1925-01-02 Louis Kid Kaplan w rtd 9 (15) Danny Kramer, Madison Square Garden, Manhattan, NYC, New York, USA - NY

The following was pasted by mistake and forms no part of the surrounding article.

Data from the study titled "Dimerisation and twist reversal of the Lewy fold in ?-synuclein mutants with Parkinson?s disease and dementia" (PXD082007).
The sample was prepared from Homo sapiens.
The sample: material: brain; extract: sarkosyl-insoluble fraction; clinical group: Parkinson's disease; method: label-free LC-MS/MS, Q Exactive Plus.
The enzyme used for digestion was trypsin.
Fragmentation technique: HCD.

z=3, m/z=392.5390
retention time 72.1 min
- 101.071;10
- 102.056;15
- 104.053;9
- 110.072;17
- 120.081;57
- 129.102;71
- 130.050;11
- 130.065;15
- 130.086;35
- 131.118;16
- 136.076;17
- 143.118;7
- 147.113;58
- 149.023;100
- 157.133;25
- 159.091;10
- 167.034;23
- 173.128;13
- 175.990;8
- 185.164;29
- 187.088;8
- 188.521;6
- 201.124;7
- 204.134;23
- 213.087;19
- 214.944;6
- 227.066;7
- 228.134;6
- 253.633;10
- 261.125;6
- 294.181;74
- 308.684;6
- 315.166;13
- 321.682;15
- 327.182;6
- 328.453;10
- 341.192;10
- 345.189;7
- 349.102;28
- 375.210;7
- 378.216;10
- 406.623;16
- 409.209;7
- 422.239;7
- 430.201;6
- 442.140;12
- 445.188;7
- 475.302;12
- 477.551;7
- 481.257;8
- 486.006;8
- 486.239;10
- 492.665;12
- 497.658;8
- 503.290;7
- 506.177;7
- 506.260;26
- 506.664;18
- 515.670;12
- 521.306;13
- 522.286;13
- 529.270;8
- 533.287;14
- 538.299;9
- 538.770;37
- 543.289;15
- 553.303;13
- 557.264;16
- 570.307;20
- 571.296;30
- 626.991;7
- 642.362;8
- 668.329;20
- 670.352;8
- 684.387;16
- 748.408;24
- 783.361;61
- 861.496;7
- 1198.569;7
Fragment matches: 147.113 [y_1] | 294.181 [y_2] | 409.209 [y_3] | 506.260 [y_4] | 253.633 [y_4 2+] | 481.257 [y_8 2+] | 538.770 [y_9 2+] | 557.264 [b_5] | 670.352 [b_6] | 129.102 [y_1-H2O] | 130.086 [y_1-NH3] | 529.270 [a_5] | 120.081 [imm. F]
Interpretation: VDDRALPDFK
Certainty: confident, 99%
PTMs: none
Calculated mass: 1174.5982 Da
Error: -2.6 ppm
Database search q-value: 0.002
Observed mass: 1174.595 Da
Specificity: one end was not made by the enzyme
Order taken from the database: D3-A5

1925-01-02 Louis Kid Kaplan w rtd 9 (15) Danny Kramer, Madison Square Garden, Manhattan, NYC, New York, USA - NY. Referee: Tommy Sheridan. Despite putting up what was probably the greatest display of his career, the southpaw Kramer (124), his right eye almost shut, was pulled out of the fight by his corner at 1.11 of the ninth round when he was reeling around the ring after giving his all. It had been one heck of a contest, with Kaplan (126), who carried the fight to Kramer from the opening bell, slowing his rival down with body blows and sending in well-aimed punches to the head from distance to win the NYSAC version of the vacant title. On the same bill, Babe Herman (124½) forced Billy Defoe (126) to retire in the eighth of a 12 rounder and in doing so was told by the NYSAC that he would now be considered as the next title challenger. It was then agreed by the NYSAC that if Herman could get by Bobby Garcia he would be Kaplan’s next challenger and the fight was made for Madison Square Garden on 20 February at the featherweight limit. Following a 12-round draw, a rematch which went ahead at the Armory, Waterbury, Connecticut on 13 March saw Garcia (124) outpoint Herman (125) over 12 rounds. Prior to that contest, it was stated that the winner would meet Kaplan for the title in Waterbury and would be recognised by the NBA. Unfortunately for Garcia he lost two of his next three fights, against Canada’s Leo Roy and Babe Ruth, and Herman was back in poll position. Later, with Johnny Dundee looking to regain his old title, he lost on points to Red Chapman over ten rounds at the Mechanics’ Building, Boston, Massachusetts on 23 March in a match made at 127lbs. However, Dundee came to the ring weighing 131lbs, while Chapman, who wanted to scale inside 126lbs to further his featherweight claim, initially weighed in at 125½lbs before being made to go back to the scales in order to officially come in over 126lbs. Following that, and a ten-round points win over the 125lbs Edouard Mascart at The Arena, Boston on 30 April, Chapman claimed the title, but failed to gain the wholehearted support of the Massachusetts’ Boxing Commission. With pressure now mounting on Kaplan to make his first defence, the IBU announced on 7 June that they were recognising him as champion. This statement was supported by the NBA soon after. A week or so later, it was reported that Kaplan had signed for a defence against Mascart in NYC, but when this was challenged by Herman the NYSAC stated that Kaplan’s first defence would have to be against the latter and that they would not be allowing him to fight again in the State until that fight had taken place. In the light of that it was thus strange that Herman agreed to meet Mascart on 30 June in NYC, saying that he was happy to do so on the grounds that if the Frenchman was a better man than him he should be the one fighting Kaplan. Ultimately that fight never took place after Mascart pulled out at the last minute, claiming a hand injury, and Jose Lombardo was substituted. While Herman stopped Lombardo, Mascart sailed for France on the same day after being bailed in lieu of not informing the promoters of his decision. On 2 July, Kaplan was told by the NYSAC that he could defend his title against Herman anywhere in the world and, two weeks later, after being told by the Commission to reach agreement with the latter the match was made for Waterbury on 27 August.